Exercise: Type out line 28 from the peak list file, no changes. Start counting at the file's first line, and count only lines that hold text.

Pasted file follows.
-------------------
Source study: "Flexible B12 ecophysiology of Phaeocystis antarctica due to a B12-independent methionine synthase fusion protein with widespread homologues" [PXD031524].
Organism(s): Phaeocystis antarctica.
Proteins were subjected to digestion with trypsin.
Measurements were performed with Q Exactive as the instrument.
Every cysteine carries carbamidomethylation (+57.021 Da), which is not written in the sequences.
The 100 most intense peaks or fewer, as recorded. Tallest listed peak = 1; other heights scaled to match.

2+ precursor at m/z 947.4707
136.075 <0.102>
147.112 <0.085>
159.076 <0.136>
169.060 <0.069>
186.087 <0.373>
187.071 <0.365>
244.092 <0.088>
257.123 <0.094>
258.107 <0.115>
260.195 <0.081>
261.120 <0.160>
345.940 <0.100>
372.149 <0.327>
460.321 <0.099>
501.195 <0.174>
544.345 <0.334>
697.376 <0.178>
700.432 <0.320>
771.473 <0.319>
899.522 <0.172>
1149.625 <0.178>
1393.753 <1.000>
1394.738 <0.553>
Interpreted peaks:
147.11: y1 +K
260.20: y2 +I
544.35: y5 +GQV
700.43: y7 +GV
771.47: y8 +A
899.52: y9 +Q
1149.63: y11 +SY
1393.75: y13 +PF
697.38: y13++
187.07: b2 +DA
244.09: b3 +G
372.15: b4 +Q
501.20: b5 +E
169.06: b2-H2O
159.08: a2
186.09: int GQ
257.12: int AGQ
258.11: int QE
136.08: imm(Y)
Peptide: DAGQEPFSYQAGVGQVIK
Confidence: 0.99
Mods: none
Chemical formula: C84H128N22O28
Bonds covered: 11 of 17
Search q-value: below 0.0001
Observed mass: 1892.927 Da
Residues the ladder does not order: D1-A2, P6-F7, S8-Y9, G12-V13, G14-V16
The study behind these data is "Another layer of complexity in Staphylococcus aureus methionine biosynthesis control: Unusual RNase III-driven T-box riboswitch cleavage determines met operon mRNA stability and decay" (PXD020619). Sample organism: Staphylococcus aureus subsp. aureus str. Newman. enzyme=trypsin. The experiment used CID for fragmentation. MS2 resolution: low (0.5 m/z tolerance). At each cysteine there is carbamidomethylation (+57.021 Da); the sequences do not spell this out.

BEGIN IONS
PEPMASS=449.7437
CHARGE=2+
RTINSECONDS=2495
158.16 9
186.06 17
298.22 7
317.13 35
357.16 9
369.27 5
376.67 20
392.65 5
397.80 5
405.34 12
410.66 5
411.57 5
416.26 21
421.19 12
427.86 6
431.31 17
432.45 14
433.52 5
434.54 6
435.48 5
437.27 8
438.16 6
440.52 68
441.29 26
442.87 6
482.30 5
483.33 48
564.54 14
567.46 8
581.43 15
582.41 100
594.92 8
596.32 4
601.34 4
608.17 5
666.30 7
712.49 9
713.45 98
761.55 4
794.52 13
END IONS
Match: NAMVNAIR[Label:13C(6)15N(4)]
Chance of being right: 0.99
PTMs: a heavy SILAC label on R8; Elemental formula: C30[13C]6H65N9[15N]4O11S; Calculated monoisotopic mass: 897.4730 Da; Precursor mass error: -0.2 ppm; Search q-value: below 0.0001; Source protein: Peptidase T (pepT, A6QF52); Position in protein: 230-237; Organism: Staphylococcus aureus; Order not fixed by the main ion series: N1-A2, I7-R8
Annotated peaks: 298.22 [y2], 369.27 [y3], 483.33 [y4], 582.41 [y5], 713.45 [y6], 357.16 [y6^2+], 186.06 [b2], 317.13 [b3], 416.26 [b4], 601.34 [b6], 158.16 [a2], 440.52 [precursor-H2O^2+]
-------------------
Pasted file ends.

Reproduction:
1149.625 <0.178>